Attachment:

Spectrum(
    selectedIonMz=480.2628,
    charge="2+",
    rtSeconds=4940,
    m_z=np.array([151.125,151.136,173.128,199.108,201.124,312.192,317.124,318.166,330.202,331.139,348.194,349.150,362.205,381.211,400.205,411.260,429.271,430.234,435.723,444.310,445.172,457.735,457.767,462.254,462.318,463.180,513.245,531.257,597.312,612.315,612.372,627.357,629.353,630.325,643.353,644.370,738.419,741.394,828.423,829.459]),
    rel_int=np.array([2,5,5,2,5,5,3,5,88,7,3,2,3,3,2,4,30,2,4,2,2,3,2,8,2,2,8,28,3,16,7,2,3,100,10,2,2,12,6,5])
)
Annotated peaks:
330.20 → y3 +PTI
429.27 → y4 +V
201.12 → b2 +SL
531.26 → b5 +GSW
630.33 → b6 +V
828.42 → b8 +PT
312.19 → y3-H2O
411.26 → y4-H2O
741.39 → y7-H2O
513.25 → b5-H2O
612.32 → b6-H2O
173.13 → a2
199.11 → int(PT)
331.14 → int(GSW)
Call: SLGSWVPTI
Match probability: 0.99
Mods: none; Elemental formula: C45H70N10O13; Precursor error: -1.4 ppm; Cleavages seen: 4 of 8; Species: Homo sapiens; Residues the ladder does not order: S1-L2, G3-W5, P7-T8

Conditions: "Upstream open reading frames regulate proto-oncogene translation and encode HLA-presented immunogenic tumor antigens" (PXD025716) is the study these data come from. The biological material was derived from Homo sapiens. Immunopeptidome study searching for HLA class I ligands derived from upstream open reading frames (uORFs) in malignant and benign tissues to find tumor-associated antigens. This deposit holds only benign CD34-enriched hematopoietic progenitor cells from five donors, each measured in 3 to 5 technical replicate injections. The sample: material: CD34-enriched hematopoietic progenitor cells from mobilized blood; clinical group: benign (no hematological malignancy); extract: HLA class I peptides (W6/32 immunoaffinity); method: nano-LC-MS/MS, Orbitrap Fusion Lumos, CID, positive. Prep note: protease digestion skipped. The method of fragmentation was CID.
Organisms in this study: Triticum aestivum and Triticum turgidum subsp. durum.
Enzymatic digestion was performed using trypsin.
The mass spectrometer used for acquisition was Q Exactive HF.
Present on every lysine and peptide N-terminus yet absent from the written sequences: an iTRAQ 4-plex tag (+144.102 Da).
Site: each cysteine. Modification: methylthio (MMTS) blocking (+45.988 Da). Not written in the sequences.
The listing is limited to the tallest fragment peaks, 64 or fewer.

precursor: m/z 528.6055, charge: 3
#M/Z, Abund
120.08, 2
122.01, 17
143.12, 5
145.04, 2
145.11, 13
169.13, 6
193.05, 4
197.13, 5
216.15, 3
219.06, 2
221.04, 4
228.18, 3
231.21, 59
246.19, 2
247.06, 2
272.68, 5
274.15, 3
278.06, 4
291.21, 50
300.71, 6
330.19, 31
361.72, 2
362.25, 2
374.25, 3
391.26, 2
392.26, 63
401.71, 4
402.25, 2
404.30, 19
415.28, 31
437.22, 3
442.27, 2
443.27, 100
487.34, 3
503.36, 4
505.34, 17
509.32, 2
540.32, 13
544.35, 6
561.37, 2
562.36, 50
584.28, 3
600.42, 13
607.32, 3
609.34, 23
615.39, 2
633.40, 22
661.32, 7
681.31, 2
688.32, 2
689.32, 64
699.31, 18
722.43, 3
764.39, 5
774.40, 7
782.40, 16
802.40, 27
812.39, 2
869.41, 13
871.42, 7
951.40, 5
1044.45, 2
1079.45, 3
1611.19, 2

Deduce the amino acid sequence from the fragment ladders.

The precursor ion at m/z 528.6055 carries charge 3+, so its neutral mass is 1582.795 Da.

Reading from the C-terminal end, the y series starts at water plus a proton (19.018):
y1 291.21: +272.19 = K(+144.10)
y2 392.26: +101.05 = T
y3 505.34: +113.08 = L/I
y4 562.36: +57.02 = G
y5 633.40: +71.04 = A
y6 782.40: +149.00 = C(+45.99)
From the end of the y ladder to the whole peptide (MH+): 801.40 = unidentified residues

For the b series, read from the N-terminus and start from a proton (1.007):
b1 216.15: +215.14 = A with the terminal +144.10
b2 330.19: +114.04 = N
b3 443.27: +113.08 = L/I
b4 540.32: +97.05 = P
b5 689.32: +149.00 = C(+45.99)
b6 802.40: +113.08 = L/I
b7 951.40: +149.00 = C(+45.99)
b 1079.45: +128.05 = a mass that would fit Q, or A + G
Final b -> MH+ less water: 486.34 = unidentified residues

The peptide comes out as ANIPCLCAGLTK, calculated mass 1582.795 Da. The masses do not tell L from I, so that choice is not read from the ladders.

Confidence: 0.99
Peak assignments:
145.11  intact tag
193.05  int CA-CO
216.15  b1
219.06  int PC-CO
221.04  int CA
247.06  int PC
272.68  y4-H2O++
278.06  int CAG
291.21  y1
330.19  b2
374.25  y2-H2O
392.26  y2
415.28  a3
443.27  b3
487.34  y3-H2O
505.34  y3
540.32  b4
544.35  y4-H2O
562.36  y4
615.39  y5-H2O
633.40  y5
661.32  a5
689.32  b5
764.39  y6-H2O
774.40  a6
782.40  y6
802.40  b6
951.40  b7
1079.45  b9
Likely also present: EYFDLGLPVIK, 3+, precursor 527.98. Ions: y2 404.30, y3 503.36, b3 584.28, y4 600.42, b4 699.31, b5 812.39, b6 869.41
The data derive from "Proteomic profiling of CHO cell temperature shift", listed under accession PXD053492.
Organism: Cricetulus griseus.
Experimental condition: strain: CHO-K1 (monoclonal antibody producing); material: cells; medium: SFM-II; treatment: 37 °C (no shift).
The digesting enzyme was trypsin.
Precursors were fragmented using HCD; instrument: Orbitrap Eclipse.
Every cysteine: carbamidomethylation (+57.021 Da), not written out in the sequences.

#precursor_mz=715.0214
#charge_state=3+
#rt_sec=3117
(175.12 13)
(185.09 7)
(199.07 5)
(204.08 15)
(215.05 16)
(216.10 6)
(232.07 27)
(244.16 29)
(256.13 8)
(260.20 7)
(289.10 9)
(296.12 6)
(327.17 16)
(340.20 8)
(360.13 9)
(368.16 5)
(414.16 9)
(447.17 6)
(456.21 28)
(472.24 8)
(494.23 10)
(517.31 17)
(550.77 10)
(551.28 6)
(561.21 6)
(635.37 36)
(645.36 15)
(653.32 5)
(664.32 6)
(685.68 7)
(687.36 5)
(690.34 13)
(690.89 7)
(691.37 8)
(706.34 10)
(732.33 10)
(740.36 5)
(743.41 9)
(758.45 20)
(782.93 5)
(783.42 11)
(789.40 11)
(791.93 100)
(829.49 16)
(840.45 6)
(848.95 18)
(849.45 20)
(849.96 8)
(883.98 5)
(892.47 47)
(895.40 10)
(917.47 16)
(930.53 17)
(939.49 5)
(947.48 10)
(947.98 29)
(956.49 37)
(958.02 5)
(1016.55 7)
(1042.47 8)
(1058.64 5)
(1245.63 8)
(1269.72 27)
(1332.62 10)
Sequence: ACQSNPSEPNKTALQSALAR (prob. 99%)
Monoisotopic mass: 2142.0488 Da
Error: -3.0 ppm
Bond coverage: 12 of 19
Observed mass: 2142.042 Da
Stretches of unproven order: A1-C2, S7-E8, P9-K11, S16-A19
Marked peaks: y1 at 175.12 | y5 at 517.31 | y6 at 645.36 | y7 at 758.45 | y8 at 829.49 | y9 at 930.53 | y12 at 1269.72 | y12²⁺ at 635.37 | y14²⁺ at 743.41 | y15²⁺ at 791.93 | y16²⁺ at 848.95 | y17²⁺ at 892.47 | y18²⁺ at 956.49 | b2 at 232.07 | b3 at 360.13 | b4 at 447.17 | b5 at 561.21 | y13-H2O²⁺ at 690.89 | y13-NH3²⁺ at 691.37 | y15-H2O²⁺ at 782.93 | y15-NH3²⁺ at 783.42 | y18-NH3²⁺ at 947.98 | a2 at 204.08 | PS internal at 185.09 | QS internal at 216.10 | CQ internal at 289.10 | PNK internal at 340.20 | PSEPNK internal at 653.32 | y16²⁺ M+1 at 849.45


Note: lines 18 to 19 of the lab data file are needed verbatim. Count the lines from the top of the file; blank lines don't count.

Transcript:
513.25 → b5-H2O
612.32 → b6-H2O